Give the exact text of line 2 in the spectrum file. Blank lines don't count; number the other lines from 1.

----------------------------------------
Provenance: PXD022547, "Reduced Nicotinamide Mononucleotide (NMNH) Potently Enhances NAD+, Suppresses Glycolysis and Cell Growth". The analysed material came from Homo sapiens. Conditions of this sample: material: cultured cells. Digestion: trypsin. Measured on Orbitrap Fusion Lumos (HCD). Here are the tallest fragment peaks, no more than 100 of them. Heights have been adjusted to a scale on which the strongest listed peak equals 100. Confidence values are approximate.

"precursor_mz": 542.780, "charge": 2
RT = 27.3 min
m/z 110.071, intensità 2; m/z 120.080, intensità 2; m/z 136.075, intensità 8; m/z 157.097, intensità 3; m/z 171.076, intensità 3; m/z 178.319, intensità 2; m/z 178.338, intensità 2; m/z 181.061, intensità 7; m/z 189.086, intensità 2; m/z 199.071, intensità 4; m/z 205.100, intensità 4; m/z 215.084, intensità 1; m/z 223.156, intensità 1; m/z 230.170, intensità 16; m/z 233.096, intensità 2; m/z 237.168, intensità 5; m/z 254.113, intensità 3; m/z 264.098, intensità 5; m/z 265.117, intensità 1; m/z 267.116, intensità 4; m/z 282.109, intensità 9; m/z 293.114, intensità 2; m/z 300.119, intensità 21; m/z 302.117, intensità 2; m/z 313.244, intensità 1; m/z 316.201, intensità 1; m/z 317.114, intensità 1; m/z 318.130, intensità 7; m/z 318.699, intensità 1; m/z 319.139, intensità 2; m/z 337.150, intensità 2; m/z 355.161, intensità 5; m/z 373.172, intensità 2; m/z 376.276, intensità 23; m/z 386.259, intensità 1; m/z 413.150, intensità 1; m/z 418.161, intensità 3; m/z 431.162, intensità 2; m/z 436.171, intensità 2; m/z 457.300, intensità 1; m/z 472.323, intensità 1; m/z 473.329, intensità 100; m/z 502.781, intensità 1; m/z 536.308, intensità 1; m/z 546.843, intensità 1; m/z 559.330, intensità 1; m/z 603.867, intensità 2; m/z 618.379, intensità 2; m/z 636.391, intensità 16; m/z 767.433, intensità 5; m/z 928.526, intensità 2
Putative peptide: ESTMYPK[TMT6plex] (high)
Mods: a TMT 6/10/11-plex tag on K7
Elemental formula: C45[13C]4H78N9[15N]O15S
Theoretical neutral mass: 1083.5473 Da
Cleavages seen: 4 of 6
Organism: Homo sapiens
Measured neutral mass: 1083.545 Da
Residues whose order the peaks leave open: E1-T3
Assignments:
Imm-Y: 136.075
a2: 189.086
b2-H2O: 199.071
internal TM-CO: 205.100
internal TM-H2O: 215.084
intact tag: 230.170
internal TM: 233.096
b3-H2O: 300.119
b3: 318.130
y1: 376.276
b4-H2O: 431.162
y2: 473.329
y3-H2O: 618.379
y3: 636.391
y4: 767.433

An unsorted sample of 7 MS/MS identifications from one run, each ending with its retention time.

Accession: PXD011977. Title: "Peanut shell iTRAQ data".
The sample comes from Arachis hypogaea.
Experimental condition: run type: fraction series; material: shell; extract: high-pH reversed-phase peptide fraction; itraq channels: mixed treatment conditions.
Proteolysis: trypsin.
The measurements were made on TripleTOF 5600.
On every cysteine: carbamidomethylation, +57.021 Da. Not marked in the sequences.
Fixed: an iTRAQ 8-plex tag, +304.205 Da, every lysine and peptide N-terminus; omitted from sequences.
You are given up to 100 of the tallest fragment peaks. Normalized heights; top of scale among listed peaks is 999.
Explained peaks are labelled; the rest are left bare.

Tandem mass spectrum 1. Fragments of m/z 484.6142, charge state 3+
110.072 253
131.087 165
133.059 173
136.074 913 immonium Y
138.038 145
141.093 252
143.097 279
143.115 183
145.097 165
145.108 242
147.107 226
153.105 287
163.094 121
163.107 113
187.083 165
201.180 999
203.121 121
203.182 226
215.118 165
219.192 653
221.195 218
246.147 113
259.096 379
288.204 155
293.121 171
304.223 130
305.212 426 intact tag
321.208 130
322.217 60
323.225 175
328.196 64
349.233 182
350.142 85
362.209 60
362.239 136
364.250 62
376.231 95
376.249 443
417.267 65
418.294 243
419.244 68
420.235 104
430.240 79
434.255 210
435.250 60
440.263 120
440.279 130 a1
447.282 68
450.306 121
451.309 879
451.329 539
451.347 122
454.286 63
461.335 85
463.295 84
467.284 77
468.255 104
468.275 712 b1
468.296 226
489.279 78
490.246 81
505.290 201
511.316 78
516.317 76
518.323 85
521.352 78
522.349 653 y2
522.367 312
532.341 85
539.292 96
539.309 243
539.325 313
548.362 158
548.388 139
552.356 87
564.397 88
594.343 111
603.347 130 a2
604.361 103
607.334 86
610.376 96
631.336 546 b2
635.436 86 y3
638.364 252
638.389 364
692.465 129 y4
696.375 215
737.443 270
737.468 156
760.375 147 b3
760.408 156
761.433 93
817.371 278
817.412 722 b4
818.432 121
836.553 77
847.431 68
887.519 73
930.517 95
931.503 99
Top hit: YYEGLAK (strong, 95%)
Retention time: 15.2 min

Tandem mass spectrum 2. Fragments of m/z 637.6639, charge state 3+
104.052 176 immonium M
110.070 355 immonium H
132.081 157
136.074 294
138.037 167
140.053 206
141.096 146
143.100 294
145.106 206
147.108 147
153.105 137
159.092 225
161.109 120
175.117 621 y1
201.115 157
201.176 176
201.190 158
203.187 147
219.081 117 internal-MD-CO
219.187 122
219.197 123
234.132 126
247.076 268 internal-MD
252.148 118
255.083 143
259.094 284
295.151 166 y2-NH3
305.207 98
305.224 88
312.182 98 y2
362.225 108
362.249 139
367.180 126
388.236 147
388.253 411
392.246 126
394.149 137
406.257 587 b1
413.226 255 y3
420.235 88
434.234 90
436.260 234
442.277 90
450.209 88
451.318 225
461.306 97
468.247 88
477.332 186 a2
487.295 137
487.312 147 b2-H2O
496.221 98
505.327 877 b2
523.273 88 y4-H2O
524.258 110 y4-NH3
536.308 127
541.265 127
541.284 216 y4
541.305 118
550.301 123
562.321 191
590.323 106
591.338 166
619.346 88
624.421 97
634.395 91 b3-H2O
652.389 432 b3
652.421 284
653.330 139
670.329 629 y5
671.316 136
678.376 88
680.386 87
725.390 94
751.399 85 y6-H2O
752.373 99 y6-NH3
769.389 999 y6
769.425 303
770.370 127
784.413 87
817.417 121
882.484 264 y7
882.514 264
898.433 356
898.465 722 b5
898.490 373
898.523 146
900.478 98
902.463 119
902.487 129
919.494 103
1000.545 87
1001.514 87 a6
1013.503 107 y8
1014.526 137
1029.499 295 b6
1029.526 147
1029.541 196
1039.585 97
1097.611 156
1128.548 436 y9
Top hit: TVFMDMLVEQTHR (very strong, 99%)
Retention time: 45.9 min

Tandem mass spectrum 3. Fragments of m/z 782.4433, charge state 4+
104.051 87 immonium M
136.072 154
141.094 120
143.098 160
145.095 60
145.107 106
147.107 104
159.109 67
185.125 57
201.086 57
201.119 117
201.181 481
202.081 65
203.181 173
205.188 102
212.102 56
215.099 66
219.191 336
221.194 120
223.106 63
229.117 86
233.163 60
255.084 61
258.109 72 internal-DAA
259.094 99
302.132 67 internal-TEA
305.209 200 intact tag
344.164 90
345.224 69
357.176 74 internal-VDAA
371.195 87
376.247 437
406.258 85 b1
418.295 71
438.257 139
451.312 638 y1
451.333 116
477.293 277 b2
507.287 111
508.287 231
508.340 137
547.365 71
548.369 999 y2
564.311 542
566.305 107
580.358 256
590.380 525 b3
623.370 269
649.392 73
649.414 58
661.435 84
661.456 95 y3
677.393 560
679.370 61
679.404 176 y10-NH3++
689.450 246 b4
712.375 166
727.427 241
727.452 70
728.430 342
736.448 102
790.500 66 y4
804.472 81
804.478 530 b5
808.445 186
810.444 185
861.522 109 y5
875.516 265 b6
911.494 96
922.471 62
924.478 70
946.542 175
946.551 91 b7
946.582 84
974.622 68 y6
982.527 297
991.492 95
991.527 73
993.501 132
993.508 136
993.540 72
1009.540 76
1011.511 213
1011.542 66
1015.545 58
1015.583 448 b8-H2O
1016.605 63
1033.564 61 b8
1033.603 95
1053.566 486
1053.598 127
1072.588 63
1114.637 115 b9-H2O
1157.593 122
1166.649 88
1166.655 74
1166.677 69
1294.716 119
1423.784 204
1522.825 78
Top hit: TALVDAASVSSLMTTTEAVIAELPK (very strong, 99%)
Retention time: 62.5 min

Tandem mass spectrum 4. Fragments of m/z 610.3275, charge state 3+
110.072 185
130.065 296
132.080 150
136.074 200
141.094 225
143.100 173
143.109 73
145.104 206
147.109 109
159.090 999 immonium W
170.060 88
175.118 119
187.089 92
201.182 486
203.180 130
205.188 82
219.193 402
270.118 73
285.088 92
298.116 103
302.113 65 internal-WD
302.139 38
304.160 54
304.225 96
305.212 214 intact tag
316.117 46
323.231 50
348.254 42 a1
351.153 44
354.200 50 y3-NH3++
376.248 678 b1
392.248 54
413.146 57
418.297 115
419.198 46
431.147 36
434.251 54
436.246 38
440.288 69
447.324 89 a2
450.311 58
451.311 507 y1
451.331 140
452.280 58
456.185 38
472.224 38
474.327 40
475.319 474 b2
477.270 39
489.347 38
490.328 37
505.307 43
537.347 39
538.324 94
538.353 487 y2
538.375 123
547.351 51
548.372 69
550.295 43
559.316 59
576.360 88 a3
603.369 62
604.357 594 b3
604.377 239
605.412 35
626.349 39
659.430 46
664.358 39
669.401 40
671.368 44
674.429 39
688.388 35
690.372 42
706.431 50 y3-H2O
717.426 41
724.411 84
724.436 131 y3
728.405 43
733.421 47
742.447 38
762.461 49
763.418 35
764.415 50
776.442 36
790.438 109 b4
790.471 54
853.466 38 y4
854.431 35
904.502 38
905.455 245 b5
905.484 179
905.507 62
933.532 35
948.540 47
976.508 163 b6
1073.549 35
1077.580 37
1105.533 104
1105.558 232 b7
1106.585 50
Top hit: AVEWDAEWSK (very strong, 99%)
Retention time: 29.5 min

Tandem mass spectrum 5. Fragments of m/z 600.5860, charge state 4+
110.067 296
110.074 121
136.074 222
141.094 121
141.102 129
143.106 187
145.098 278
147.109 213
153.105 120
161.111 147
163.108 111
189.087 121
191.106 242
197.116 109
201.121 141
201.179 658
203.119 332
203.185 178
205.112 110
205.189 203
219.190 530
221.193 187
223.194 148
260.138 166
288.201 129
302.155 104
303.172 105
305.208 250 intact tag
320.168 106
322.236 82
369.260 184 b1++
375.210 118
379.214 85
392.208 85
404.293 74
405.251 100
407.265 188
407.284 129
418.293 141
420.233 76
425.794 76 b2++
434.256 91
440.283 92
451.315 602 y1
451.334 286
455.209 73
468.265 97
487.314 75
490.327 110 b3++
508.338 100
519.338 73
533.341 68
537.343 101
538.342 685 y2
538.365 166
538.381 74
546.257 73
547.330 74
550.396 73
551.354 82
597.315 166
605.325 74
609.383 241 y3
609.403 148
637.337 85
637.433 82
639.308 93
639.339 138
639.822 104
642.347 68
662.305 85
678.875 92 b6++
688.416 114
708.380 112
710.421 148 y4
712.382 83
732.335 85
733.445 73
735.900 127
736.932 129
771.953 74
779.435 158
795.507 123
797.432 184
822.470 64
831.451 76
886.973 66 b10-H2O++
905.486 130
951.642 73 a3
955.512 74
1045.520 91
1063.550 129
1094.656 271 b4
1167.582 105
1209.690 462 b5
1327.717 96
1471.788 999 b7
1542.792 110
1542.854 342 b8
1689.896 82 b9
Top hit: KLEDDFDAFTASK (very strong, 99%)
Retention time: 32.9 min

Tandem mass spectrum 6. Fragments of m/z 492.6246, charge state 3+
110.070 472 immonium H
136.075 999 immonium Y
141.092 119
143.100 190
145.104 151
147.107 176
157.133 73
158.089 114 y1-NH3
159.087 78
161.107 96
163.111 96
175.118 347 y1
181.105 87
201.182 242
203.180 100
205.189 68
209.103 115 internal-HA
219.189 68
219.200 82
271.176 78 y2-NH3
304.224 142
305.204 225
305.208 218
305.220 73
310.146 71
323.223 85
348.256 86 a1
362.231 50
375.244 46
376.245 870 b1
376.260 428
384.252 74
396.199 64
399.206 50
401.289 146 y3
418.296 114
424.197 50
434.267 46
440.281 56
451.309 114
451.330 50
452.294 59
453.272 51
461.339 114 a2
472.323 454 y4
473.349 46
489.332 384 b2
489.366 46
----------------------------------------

"precursor_mz": 542.780, "charge": 2